How should a vision for the future be defined?
Across the valley and capital city, people have been working on hundreds of initiatives to make us more sustainable, prosperous, equitable, mobile, and vibrant. In the face of climate change, economic upheaval, inequality of opportunity, population loss, and unsustainable car-centric sprawl, major progress has been made in launching innovative businesses; investing in new schools and hospitals; building new transit systems and bike-walk paths; reconnecting us to our riverfronts; converting empty mills and office towers into housing; fostering greater social diversity; adding vibrancy to our town and city centers; and building on our outsized cultural assets. Heading towards 2035, we can continue and accelerate those efforts.
Leveraging our location
The Green Crossroads of New England
A general strategy for improving our quality of place is to fully recognize the place we are in. As a region, we have not leveraged all the extraordinary advantages of our location. There are untapped opportunities for a vibrant region and mid-sized dynamic city that has immediate access to natural beauty and agriculture; nearby access to the mountains and the sea; a central position in an archipelago of major colleges and universities; and a mid-point location between the Northeast’s two major metropolitan areas. We have an opportunity to transition from a sprawling, suburban, and auto-dependent region to a sustainable, multi-modal valley and capital city – an economic, natural, transportation, and knowledge crossroads.
Not From Scratch
Hartford400 aligns the current efforts of many groups across the valley into a shared vision and coordinated effort. It incorporates a wide range of projects from local improvements to large regional infrastructure; projects located in rural towns and in dense city neighborhoods; and projects led by either public, private, and non-profit entities. Take a look at some of the projects underway here.
Following a review of dozens of current reports and documents and thousands of pages and drawings, Hartford400 aligns and condenses the high-level, shared goals that underpin an emerging new vision for our region, one that responds to the changes and challenges facing us in 2020 and the coming decades. See some of the many plans reviewed, here.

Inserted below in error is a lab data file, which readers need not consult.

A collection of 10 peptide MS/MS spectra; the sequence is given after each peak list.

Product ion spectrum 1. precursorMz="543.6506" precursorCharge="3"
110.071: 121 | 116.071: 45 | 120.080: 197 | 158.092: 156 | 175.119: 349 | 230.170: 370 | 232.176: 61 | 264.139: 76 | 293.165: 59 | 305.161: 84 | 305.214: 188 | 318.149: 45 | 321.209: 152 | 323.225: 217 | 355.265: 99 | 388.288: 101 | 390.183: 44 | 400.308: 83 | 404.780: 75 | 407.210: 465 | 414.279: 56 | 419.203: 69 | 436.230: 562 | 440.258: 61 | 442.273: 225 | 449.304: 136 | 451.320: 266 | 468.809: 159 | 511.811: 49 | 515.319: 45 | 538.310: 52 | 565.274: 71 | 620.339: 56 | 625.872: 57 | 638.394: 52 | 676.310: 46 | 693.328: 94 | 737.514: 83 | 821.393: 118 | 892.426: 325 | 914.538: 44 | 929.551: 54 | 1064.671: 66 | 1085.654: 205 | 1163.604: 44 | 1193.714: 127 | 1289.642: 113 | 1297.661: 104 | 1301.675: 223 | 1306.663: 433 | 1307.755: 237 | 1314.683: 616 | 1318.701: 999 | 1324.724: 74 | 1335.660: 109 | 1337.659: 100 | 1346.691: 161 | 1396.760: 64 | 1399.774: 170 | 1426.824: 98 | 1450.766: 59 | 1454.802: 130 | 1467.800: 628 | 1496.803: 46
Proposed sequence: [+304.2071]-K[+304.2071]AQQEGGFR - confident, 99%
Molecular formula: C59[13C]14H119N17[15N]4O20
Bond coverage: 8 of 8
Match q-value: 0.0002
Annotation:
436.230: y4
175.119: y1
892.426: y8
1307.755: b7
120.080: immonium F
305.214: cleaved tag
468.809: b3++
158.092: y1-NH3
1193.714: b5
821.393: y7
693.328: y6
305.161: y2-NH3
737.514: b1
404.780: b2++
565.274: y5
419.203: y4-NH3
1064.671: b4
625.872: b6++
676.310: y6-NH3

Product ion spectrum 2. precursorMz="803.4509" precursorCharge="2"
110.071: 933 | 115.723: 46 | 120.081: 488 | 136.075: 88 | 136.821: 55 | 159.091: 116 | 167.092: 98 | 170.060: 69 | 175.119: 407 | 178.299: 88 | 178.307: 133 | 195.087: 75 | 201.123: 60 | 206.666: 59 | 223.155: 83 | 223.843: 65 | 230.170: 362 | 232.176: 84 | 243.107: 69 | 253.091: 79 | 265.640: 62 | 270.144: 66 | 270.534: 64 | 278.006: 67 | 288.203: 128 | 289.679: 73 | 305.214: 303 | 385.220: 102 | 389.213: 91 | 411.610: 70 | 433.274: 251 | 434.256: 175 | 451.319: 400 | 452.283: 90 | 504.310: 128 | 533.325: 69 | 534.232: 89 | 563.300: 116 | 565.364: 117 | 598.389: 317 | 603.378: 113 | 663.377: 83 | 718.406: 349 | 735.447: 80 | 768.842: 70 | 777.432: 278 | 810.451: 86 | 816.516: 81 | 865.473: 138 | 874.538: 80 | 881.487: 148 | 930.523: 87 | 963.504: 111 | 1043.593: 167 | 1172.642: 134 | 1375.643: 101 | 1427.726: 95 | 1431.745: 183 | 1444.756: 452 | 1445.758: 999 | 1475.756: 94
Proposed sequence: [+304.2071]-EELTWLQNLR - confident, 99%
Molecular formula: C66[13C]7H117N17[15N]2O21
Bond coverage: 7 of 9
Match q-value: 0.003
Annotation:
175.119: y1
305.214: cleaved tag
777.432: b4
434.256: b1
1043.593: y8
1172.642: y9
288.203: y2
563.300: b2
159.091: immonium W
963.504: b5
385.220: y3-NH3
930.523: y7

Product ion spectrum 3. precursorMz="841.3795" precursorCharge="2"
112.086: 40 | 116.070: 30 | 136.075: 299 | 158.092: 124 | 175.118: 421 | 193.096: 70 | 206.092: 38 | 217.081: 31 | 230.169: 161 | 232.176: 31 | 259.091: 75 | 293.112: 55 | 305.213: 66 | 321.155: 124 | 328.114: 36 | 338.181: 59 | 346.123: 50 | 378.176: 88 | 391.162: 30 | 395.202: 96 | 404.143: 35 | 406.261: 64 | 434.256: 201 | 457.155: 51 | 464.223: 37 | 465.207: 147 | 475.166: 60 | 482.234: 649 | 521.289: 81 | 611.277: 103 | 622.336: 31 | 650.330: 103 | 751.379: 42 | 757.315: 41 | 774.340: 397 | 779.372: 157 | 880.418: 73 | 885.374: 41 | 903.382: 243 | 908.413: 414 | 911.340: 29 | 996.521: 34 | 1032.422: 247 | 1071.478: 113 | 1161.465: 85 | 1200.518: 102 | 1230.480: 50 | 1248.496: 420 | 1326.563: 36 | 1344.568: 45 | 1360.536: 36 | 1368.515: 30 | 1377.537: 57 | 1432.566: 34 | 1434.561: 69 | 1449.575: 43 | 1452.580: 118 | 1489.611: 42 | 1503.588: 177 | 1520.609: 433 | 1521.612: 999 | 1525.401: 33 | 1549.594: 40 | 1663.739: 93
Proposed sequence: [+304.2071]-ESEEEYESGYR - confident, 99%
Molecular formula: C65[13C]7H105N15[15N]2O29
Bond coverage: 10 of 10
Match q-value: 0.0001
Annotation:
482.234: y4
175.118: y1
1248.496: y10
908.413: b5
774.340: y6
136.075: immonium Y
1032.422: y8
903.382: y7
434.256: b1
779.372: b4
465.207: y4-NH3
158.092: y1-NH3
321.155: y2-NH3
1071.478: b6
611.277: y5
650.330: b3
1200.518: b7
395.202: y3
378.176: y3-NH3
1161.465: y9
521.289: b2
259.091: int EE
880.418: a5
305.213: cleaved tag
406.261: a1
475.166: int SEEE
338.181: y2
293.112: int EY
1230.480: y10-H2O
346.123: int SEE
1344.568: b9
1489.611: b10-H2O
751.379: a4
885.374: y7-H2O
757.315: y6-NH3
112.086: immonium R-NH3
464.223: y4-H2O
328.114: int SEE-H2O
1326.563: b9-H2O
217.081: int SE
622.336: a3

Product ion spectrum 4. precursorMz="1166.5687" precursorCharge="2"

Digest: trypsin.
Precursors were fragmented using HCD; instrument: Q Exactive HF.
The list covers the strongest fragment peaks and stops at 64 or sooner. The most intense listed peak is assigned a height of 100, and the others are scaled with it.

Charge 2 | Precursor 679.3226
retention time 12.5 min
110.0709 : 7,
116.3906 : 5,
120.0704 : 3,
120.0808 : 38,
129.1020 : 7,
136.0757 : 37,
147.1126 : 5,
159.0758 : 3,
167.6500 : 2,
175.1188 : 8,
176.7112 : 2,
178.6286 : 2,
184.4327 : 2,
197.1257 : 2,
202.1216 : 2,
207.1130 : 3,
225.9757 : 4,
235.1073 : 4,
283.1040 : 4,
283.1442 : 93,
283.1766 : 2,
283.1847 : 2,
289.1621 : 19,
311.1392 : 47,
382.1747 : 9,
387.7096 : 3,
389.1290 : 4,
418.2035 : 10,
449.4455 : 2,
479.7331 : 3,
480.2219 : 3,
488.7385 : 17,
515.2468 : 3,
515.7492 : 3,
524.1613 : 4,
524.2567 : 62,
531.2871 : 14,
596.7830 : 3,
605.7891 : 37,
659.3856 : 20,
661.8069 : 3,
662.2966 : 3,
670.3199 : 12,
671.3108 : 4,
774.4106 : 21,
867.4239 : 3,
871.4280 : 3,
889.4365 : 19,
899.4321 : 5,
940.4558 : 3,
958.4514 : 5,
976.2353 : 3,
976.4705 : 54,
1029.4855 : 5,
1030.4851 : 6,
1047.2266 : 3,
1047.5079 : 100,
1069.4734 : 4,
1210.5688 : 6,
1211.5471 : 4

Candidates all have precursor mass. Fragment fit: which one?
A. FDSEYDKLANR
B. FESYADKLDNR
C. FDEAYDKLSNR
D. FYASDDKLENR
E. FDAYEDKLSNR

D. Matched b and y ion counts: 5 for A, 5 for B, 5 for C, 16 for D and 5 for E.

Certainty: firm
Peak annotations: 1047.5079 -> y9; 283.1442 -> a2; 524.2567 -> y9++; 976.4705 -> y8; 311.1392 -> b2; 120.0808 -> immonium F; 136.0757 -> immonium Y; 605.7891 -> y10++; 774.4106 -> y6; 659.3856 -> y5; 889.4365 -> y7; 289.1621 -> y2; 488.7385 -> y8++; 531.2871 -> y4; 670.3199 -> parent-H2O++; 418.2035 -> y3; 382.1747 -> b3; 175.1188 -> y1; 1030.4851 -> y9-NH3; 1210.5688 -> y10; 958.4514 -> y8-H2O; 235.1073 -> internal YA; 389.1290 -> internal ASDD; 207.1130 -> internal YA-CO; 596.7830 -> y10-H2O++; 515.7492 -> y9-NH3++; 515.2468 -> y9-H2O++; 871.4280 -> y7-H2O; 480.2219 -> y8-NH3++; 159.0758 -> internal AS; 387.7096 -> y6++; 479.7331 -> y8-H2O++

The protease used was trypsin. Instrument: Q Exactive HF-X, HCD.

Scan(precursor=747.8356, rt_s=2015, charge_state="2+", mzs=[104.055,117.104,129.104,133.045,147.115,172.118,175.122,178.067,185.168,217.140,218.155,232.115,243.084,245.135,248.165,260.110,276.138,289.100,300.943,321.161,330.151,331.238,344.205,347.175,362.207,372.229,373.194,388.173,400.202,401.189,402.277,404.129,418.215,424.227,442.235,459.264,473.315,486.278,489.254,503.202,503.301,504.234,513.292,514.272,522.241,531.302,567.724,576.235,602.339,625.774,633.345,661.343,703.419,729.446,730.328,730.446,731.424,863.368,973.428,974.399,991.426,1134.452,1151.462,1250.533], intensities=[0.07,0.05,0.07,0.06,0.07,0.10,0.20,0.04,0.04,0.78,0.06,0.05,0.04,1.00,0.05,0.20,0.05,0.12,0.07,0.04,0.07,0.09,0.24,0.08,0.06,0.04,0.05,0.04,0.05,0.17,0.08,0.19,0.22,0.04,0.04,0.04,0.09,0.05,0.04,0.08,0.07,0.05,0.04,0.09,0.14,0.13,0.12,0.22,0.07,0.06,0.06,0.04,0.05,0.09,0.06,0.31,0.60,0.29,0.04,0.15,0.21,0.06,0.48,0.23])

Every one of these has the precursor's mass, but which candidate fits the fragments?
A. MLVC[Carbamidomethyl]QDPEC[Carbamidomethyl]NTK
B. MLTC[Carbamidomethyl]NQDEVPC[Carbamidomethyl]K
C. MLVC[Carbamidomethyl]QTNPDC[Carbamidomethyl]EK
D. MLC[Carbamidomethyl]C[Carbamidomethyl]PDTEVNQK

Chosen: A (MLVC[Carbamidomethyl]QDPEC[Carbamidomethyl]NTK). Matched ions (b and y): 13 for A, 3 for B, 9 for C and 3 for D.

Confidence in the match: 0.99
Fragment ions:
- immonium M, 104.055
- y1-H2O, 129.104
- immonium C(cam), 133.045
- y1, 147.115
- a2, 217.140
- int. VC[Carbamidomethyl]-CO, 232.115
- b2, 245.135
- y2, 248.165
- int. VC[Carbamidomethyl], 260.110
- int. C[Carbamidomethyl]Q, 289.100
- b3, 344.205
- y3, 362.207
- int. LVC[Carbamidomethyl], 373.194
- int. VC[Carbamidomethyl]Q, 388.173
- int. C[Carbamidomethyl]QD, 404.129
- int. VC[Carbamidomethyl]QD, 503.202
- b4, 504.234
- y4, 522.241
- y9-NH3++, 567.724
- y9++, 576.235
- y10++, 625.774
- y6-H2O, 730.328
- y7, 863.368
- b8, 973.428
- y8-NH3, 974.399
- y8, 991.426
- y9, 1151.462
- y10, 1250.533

The overarching goals of Hartford 400 are to make the Connecticut Valley — its river, towns, and capital city — a more sustainable, prosperous, equitable, mobile, and vibrant place for the generations to come…a place to “green, grow, live, move, and play” for all its inhabitants.
These goals are defined by the five core principles below. These principles will guide the region to a more sustainable, prosperous, equitable, mobile and vibrant future. They are integral to significant projects and planning already underway, and Hartford400 will foster conversation and collaboration to identify future projects.
green400: Environment more sustainable
We’ve won national recognition for our environmental efforts in agriculture, renewable energy, active transportation, and riverfront renewal, but there’s more to be done. If we take full advantage of our extraordinary location, we can become the green, river-centered crossroads of New England in time for our 400th.
Areas of focus: Climate/Energy, Rivers/Parks/Trails, Agriculture/Open Space
grow400: economy more prosperous
Our centuries-old knack for invention has seeded a next-generation innovation economy that is growing fast; our colleges are expanding, and we’ve upped our game on talented workforce, job training, and “new economy” work settings. If we increase our population and density, and expand our workforce and knowledge economy, we can become one of the nation’s most prosperous regions in time for our 400th.
Areas of focus: Innovation/Business, Knowledge/Workforce, Growth/Population
live400: community more equitable
Quality affordable housing is springing up in neighborhoods that have needed new investment; factories and mill buildings, once abandoned, are becoming housing and offices; but many communities still suffer from lack of equity and opportunity. Together, if we continue to increase our housing choices, density, and neighborhood investment, we can become a model of equity, diversity, opportunity, and affordable livability in time for our 400th.
Areas of focus: Health/Housing, Safety/Schools, Equity/Opportunity
move400: transport more mobile
New commuter rail, bus rapid transit, bike routes, pedestrian paths and transit-oriented development are improving the way we move. But work remains to finish the Hartford line, expand the airport, and rethink our highway system. If we continue our shift from car-dependence to broad-based mobility, we can become a walkable, bikeable, transit-oriented network of town and city centers in time for our 400th.
Areas of focus: Airport/Rail, Highways/Transit, Walking/Biking
play400: culture more vibrant
Our sports stadiums, art museums, music halls, and neighborhood cultural attractions are pulling in visitors from across the Northeast; downtown is emerging as a vibrant urban and residential hub. If we continue to enhance our centers, connect our assets, and tell our story, we can become a national magnet for arts, culture, and recreation in time for our 400th.
Areas of focus: Arts/Culture, Families/Livability, Tourism/Promotion